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Oklahoma Signs Bill Making Abortion Illegal at Fertilization

Oklahoma Law Banning Abortion Takes Effect Immediately — What to Know

WASHINGTON, DC - DECEMBER 01:  Abortion rights advocates and anti-abortion protesters demonstrate in front of the Supreme Court of the United States Supreme Court of the United States on Wednesday, Dec. 1, 2021 in Washington, DC. The Justices will weigh whether to uphold a Mississippi law that bans abortion after 15 weeks and overrule the 1973 Roe v. Wade decision. (Kent Nishimura / Los Angeles Times via Getty Images)

Another day, another politician making choices about a woman's body. Just a few weeks after the leaked Supreme Court draft opinion foreshadowing a possible overturn of Roe v. Wade, one state is doubling down on their position on abortion rights. On Wednesday, May 25, Oklahoma Governor Kevin Stitt signed into law a bill that bans abortions from the moment of fertilization, making it the nation's strictest abortion law to date.

The law, which was approved by Oklahoma legislature on May 19, outlaws abortion at any point in one's pregnancy, with some exceptions in cases of rape, incest, or medical emergencies. The bill also supports private citizens suing abortion providers who perform or induce an abortion.

The law takes effect immediately. "I promised Oklahomans that as governor I would sign every piece of pro-life legislation that came across my desk and I am proud to keep that promise," Stitt tweeted on May 26 in a thread, alongside a photo of himself holding the bill. "From the moment life begins at conception is when we have a responsibility as human beings to do everything we can to protect that baby's life and the life of the mother," Stitt added to the thread. "That is what I believe and that is what the majority of Oklahomans believe. If other states want to pass different laws, that is their right, but in Oklahoma we will always stand up for life," he ended his statement.

The Center for Reproductive Rights and Planned Parenthood have already issued a statement that they will be "suing the state of Oklahoma on behalf of abortion providers and advocates to stop this cruel ban and restore abortion access in the state."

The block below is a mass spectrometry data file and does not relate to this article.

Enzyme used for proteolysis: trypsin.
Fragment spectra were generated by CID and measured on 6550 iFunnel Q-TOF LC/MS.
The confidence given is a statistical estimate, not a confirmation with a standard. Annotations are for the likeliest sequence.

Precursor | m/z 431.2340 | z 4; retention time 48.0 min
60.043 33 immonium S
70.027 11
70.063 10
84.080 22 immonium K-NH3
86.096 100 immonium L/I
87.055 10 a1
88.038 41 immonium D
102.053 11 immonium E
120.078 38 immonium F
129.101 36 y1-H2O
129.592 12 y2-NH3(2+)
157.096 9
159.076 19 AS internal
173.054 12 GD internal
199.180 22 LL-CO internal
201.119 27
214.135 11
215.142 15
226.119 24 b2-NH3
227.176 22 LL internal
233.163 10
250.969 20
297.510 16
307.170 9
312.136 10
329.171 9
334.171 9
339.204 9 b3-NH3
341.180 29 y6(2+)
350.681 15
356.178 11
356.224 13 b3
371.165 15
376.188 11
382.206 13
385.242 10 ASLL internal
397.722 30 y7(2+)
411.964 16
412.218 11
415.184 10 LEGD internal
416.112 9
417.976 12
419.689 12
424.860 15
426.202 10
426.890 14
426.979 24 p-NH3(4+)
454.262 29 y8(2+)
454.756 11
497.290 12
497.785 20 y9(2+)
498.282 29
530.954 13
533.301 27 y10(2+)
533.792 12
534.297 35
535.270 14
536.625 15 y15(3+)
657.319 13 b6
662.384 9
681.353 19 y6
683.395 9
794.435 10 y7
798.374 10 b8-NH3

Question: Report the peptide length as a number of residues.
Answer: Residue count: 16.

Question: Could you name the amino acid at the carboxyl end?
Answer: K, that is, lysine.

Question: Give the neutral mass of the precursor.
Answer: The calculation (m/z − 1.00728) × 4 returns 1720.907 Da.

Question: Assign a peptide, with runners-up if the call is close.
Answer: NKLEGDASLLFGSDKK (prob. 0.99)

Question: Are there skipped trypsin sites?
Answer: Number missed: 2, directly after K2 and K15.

This news comes just one month after Gov. Stitt signed Senate Bill 612 into law, which made performing an abortion punishable by up to 10 years in prison and a $100,000 fine, per AP News.

Oklahoma is one of the first Republican-led states to ban the procedure of abortion in its entirety. At the end of March, Arizona banned abortions after 15 weeks with no exceptions for rape or incest. A new Texas law encourages private citizens to turn in people who have helped others access an abortion after six weeks, offering a $10,000 reward for each successful lawsuit brought forward. In fact, Texas prosecutors recently charged a woman with murder after an alleged "self-induced abortion," although they eventually had to drop the charges.

While some people may still be able to go to neighboring states to access much-needed reproductive care, that's not an option for many others who may not be able to take time off work, find child care, or afford to travel the often long distances required to find an available clinic. After Texas's ban was passed, for example, abortion clinics in nearby states — including, at the time, Oklahoma — found themselves overwhelmed by the influx in patients, according to the Guttmacher Institute. Additionally, the abortion laws in many of the states that surround Oklahoma — like Arkansas and Texas — are either already severely restricted, or could be soon.

As we await the official Supreme Court ruling on Dobbs v. Jackson, it's more important than ever to make your position on abortion rights known. Read more about how to take action against restrictive abortion bans here.

Image Source: Getty / Kent Nishimura / Los Angeles Times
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